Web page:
The sale of Smithfield foods to Shuanghui International this year, China’s biggest takeover of a US company, also has implications for ractopamine. Smithfield is converting its hog plants to “ractopamine-free” animals and announced that by last June its operations would be 50 percent ractopamine-free to please the Chinese markets. (Shuanghui is not guilt-free when it comes to beta-agonists—it was forced to recall its Shineway brand meat products because of clenbuterol fears.)
Penny wise and pound cruel
Why is ractopamine fed to animals? Why are antibiotics, hormones and arsenic fed to animals in the US? Ractopamine is a growth enhancer and livestock operations make more money with less feed.
Optaflexx “served up 17 lbs. more live weight, 14 lbs. more carcass weight, 0.3 sq. in. more ribeye area, and 0.3% more dressing percent when fed according to label directions,” extolled Beef magazine in 2005. Ractopamine wasn’t implemented until cattle growers were assured that it “wouldn’t dilute quality grades” and didn’t cause “altered animal behavior,” assured the magazine.
Both assurances were premature. Ractopamine has caused more harm to pigs than any other drug. FDA reports link it to a startling string of conditions in cattle and pigs like respiratory disorders, hoof disorders, bloat, abnormal lameness and leg disorders, hyperactivity, stiffness, aggression, stress, recumbency (inability to get up) and death. Even the animal expert Temple Grandin has spoken out. “I’ve personally seen people overuse the drug in hogs and cattle,” she said and “the pigs were so weak they couldn’t walk.” Ractopamine causes such hoof damage, hooves have actually fallen off reports Countryside magazine—a phenomenon Grandin reports with the similar drug zilpateral (Zilmax).
And meat quality? Turkey meat produced with ractopamine has “alterations” in muscle such as a “mononuclear cell infiltrate and myofiber degeneration,” say a 2008 new drug application from Elanco, ractopamine’s manufacturer. There was “an increase in the incidence of cysts,” and differences, some “significant,” in the weight of organs like hearts, kidneys and livers. (“Enlarged hearts” had been in rats in the Canadian studies.) Happy Thanksgiving.
When a food additive no one knew they were eating comes under scientific scrutiny, Big Food and Big Pharma create an It’s Innocuous fact sheet. Meat turns brown just like an apple says a fact sheet from the American Meat Institute defending the use of carbon monoxide to keep meat red. “People would be more likely to die from a bee sting than for their antibiotic treatment to fail because of macrolide-resistant bacteria in meat or poultry,” says a brochure from the Animal Health Institute defending antibiotics in meat.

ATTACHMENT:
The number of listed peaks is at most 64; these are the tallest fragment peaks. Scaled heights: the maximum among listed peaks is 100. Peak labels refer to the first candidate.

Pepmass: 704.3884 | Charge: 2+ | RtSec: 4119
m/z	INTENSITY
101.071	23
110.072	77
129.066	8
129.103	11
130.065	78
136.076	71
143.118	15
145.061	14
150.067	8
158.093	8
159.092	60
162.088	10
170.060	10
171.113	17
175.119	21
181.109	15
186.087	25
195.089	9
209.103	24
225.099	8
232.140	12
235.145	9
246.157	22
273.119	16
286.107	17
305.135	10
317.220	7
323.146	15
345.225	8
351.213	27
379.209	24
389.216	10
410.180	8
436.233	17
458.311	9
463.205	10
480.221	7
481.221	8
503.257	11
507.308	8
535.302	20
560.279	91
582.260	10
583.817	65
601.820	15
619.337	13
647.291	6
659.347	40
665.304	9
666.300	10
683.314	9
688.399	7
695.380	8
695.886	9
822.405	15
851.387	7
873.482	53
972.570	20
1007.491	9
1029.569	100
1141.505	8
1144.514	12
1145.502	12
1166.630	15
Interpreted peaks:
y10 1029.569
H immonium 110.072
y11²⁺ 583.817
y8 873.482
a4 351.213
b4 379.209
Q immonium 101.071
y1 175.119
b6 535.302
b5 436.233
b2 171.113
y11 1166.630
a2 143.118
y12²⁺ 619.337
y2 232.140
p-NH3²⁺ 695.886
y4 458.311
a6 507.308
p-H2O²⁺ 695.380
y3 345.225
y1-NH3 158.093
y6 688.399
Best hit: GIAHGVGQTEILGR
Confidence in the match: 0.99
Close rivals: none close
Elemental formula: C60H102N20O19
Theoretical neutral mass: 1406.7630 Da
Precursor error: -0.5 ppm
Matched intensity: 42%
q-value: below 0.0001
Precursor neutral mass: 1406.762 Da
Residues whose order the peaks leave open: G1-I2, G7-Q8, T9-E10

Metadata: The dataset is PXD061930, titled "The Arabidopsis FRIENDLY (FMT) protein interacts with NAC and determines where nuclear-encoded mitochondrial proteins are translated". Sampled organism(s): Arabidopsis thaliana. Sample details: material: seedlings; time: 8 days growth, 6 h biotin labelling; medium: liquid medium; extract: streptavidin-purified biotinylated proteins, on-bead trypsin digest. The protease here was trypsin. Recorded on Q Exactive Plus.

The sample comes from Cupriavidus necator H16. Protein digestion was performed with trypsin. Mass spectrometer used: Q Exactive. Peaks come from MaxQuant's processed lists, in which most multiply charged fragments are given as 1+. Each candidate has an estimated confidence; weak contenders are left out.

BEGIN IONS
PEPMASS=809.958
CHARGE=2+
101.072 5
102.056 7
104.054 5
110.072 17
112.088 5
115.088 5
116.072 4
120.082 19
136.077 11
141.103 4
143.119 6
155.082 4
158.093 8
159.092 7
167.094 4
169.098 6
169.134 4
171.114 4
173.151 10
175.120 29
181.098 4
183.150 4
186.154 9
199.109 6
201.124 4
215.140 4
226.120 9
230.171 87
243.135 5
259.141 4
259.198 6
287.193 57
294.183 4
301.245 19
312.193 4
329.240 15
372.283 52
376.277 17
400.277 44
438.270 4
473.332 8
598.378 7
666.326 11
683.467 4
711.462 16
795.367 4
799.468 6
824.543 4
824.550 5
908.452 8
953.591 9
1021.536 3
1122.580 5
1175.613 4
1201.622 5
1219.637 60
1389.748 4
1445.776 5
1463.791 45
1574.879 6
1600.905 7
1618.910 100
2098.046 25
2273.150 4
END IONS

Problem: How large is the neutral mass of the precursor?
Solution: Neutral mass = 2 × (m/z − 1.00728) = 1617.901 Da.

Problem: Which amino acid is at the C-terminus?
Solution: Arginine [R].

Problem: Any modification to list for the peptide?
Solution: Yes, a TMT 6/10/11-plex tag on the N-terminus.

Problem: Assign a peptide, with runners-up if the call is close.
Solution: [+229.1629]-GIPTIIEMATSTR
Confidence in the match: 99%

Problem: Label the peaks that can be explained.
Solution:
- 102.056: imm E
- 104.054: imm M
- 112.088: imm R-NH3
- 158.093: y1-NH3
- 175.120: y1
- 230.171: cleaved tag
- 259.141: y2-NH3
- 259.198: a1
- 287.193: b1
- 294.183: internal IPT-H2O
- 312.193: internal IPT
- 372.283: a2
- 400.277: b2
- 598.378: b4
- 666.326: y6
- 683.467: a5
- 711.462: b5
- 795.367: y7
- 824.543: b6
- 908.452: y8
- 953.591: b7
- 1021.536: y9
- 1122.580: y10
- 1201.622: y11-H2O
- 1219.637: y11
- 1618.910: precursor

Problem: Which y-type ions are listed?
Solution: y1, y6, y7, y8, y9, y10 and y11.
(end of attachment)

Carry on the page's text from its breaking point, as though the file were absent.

Ractopamine is similarly neutralized by the National Pork Board. It “helps pigs make the most of the food they eat [thanks, guys!] by promoting the conversion of dietary nutrients into lean muscle, which helps produce a leaner meat product” and working “in the same way that human health supplements do.”
Ractopamine is also “green” says Colleen Parr Dekker, a spokesperson for Elanco . Moving away from beta-agonists would increase corn demand and environmental impacts since the animals would need to eat more to produce the same amount of meat!
Global AgriTrends, an industry group agrees. If beef and pork producers dropped beta-agonists like ractopamine, 91 million more bushels of corn would be necessary! The green spin is reminiscent of the National Turkey Federation’s Michael Rybolt testimony that antibiotics are green on Capitol Hill. Without antibiotics, more land would be needed to grow crops to feed turkeys and more housing would be necessary because the birds could not be squeezed together, he said. There would even be “an increase in manure,” he threatened.
We’re eating what?
If the Center for Food Safety and Animal Legal Defense Fund are successful in prying 100,000 pages of safety information about ractopamine loose from the FDA, there will probably be a collective, national “yuck” sound. But meat producers may see the writing on the wall before that happens. A beef industry conference in Denver in August included a pro-and-con discussion of the drugs with a video depicting distressed cows struggling to walk shown by meat giant JBS USA. On the same day, in an apparently unrelated event, Tyson Foods Inc announced it would no longer accept cattle fed the ractopamine cousin zilpateral because of cattle that had “trouble moving after being delivered.”
Maybe ractopamine will eventually be phased out like lead in gasoline or rBGH in milk and for similar reasons. But, meanwhile, don’t count on Smithfield’s ractopamine-free initiative benefiting the US like it will China. “Americans aren’t getting the ractopamine-free pork,” Elisabeth Holmes, a staff attorney for the Center for Food Safety, revealed.
Martha Rosenberg is an investigative health reporter whose food and drug expose, “Born with a Junk Food Deficiency,” distributed by Random House, was named in the American Society of Journalists and Authors 2013 Outstanding Book Awards. A former medical copywriter and medical school lecturer, Rosenberg has appeared on CSPAN, National Public Radio, the Ed Schultz show, the Thom Hartmann show, Huffpost Live and RTV.